Opioids Research Substance Use

CMAJ paper by Providence and UBC urges prescription stimulants as harm reduction

Providence Health Care and Crosstown Clinic physician Dr. Scott MacDonald co-authored a CMAJ paper on using prescription stimulants as a harm-reduction treatment.

Amid Canada’s ongoing crisis of illicit-drug poisonings, a commentary article published in the Canadian Medical Association Journal (CMAJ) today, July 17, 2023, calls for the expansion and further research of prescription stimulants to treat stimulant-use disorder.

Dr. Scott MacDonald, a physician at Providence Health Care’s Crosstown Clinic, co-authored the article with Dr. Heather Palis, a postdoctoral fellow in the Department of Psychiatry at the University of British Columbia.

Evidence supports prescription stimulants

The use of illicit stimulants like methamphetamine is rising in Canada. Stimulants are involved in nearly half of deaths due to overdose. While there is no Health Canada-approved treatment for stimulant use disorder, evidence has emerged to support the off-label prescription of psychostimulants to treat this condition.

Dr. MacDonald helped develop a model of care for opioid-use disorder at the Crosstown Clinic, now replicated across the country and internationally.

He and his team found patients at the Crosstown Clinic often used stimulants and opioids together. However, unlike with opioids, there weren’t many pharmaceutical options to treat stimulant use disorder.

Crosstown has been prescribing stimulants to their patients with stimulant-use disorder since 2016, after a study in the Netherlands showed that prescription dextroamphetamine reduced patients’ use of illicit stimulants and improved their ability to function.

Similar to Opioid Agonist Treatment (OAT), prescription psychostimulants can support the management of cravings and withdrawal symptoms in patients with stimulant use disorder.

Prescription stimulants helped this Crosstown patient

Mark Fraser has been a patient at the Crosstown Clinic for over 15 years for his dependence on  heroin and cocaine – an opioid and a stimulant, respectively.

“I needed some sort of assistance in dialing it back a little,” says Fraser. He was prescribed the psychostimulant Dexedrine a few years ago to treat his stimulant use, and it has helped him control his cravings for cocaine.

Expanding prescription stimulants in OAT clinics

Dr. MacDonald believes that any clinic providing OAT should also offer prescribed stimulants to their patients who are using stimulants in addition to opioids.

“With emerging evidence, I think it’s time to expand the prescribing of stimulants for treatment of stimulant use disorder here in Canada, given the public health cost of illicit stimulant use.”

Daunting to stop illicit stimulant use without help

Fraser agrees. “I think [the expansion of prescription stimulants] is very necessary.” He has seen widespread illicit stimulant use in his community, but unlike with opioids, there is not as much help available for those who want to stop that use. He says it can be daunting to attempt to stop or reduce one’s drug use alone, especially in the middle of active addiction.

Risks of illicit stimulant use outweigh risks of prescription stimulants

It is important to weigh the potential risks and benefits of prescription stimulants against the harms from illicit stimulant use. Using illicit stimulants poses many risks, including increased rates of infectious disease, mental health concerns, overdose and mortality. These risks particularly effect those who face discrimination, who have underlying health conditions, and who lack housing or financial security. People who use stimulants while receiving injectable OAT are also likely to be less engaged in care.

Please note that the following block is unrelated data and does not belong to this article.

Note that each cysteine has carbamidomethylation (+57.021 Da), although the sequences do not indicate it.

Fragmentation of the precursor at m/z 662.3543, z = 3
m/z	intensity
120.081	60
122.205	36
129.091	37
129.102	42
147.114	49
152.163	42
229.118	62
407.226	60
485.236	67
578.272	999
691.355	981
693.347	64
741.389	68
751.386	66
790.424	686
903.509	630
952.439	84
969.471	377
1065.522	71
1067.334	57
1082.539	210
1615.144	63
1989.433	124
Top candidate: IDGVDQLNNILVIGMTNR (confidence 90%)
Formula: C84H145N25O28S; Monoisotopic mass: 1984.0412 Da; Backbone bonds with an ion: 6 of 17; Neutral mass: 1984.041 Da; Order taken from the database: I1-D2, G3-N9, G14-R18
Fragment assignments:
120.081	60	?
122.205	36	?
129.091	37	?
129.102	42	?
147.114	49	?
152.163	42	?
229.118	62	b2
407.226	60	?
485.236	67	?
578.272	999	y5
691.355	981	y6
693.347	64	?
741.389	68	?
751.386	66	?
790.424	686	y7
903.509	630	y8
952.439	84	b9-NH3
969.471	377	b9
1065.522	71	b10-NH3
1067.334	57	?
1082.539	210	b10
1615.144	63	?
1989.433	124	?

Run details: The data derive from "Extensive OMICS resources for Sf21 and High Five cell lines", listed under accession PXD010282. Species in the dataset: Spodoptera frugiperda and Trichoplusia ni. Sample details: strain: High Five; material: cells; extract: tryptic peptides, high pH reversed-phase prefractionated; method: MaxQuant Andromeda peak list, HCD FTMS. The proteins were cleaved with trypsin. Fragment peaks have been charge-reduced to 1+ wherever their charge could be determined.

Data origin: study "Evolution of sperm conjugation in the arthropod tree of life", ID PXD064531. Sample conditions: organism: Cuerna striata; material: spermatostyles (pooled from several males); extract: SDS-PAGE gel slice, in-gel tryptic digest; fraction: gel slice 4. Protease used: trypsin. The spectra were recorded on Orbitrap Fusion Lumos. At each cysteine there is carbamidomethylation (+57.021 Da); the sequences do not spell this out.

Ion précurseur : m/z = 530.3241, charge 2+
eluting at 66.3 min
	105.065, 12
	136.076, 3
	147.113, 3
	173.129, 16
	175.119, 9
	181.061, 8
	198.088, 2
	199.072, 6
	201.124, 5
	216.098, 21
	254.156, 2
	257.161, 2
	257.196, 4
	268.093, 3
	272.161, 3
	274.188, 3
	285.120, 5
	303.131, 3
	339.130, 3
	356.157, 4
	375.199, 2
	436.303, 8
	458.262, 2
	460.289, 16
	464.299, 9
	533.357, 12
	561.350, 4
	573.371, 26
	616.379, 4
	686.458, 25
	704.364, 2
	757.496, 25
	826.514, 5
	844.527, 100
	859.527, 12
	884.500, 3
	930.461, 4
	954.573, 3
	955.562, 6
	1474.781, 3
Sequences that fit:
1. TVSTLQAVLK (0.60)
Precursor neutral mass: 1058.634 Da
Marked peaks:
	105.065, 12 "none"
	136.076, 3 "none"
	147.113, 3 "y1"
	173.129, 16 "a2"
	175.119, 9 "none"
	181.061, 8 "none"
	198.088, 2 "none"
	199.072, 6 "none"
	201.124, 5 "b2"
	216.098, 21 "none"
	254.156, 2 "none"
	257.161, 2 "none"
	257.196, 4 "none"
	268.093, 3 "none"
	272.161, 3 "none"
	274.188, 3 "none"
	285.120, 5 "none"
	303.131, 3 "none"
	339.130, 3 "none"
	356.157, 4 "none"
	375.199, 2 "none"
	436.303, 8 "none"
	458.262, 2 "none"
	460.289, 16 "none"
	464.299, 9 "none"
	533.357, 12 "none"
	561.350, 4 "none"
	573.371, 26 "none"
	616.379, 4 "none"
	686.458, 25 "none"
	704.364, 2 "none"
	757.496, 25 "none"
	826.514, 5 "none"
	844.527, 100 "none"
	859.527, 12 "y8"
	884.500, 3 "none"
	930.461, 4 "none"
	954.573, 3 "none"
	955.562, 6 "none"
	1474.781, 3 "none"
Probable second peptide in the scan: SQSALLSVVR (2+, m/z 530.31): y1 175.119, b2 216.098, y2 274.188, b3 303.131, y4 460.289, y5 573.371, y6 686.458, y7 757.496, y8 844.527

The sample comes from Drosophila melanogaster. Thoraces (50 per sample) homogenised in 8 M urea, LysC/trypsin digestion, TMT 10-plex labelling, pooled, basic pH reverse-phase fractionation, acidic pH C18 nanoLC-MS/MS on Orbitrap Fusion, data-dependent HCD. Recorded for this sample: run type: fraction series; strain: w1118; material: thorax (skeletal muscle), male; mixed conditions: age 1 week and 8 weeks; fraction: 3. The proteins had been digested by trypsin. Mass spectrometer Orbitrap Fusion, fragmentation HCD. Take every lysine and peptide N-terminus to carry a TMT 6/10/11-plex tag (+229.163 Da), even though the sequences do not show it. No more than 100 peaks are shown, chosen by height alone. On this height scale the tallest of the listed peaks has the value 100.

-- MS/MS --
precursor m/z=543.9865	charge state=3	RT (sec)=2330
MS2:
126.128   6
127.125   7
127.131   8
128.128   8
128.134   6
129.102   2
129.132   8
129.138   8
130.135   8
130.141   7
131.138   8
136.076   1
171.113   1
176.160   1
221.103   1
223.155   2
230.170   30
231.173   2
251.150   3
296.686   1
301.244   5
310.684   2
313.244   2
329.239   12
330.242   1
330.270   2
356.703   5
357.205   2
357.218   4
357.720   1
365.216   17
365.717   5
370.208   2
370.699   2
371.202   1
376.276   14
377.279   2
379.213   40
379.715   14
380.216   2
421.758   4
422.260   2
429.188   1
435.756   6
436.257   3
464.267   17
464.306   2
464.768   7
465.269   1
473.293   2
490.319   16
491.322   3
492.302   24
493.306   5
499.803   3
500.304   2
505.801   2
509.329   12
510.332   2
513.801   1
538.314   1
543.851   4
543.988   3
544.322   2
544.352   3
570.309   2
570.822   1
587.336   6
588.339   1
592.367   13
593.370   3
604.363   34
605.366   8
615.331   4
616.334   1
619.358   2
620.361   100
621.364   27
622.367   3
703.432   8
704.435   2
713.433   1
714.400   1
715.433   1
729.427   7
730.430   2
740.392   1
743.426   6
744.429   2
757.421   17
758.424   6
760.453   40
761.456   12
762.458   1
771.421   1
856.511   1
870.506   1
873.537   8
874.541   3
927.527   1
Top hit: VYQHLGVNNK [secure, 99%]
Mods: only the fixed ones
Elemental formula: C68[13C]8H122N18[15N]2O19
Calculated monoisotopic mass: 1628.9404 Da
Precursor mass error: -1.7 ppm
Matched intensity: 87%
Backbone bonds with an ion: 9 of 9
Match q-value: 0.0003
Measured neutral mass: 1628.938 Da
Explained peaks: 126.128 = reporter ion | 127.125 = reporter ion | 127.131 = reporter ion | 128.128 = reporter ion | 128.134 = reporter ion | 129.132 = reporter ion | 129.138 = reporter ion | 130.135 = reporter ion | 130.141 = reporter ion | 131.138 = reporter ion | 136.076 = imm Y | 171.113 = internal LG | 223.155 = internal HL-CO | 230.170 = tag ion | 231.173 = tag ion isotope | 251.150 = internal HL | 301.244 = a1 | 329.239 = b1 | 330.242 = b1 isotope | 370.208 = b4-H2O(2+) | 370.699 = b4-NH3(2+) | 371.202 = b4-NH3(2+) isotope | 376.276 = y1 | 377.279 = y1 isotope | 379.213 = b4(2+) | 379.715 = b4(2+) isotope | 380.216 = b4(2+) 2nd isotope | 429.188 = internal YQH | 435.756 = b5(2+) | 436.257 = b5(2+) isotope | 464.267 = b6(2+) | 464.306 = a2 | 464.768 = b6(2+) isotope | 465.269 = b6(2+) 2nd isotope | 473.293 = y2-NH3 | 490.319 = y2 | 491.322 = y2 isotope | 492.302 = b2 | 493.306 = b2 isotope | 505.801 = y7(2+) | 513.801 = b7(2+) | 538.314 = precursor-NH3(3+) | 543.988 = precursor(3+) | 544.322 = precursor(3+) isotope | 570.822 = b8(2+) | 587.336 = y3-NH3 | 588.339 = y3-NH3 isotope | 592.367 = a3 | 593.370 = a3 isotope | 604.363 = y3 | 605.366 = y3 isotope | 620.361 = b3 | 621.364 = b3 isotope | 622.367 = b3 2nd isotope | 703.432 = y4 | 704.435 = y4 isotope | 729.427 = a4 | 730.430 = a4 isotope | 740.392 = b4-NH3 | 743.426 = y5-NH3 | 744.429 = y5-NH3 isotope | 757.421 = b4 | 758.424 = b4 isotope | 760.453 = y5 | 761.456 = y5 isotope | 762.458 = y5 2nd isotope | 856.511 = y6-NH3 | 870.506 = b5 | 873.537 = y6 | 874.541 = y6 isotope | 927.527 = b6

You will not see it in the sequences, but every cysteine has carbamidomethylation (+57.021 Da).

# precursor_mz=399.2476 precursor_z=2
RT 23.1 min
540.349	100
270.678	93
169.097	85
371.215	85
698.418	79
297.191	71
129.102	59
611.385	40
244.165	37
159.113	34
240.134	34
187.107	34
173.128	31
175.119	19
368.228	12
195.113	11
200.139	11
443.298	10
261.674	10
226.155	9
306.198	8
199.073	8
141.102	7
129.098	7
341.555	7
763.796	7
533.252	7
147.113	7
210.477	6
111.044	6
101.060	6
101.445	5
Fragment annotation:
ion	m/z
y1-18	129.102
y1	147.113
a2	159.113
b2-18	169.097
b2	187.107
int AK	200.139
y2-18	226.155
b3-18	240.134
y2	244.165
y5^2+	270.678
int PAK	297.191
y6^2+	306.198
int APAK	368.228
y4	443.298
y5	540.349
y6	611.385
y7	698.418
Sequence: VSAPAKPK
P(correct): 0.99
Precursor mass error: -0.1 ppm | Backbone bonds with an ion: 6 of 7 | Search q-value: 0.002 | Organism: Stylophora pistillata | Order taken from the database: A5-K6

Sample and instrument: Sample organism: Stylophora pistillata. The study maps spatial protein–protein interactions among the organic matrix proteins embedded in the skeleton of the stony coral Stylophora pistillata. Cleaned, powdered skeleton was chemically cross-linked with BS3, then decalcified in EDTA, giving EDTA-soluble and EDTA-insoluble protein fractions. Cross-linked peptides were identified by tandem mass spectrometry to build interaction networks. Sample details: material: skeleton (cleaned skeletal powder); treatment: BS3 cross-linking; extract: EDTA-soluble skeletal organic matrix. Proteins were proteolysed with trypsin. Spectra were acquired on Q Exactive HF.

“There’s a huge public cost and individual cost to stimulant use. Stimulant use is rising in Canada, particularly with methamphetamine, and it’s pervasive in the population that we see here at Crosstown Clinic as well,” says Dr. MacDonald.

Like every medication, there are potential side effects to prescription stimulants. One of the fears brought up is that prescription stimulants may trigger psychosis, but the incidence of psychosis with prescription stimulants is quite low – much lower than the risk of psychosis caused by illicit stimulant use.

“Otherwise, it’s no different than any other medication. If somebody doesn’t tolerate it, if they have a side effect, then we just assess that and reduce the dose or adjust the medication,” says Dr. MacDonald.

The interior of Crosstown Clinic

Fraser did experience some side effects when he began the treatment – the original dose would keep him awake for too long, for example.

“That’s just one of the things you have to work out,” he says.

A tool to take back control

Dr. MacDonald hopes today’s article will generate discussion and evaluation of the use of prescription stimulants to treat stimulant-use disorder. There is a need to respond to the crisis of poisonings from an unregulated drug supply with alternatives and to provide patients with a comprehensive range of treatment options.

 “We may all prefer people to move to abstinence. That may be a societal preference, but that’s not the human experience. There are people that will continue to use. This is a tool on the harm reduction end of the continuum,” says Dr. MacDonald.

Prescription stimulants have helped Fraser to take back control over his drug intake.

“Cocaine is a really strong drug – it’s a different animal than opiates. Having a tool to control that is massive. Without it, you’re just lost in the woods, so to speak,” he says.

Story by Grace Jenkins, Providence Research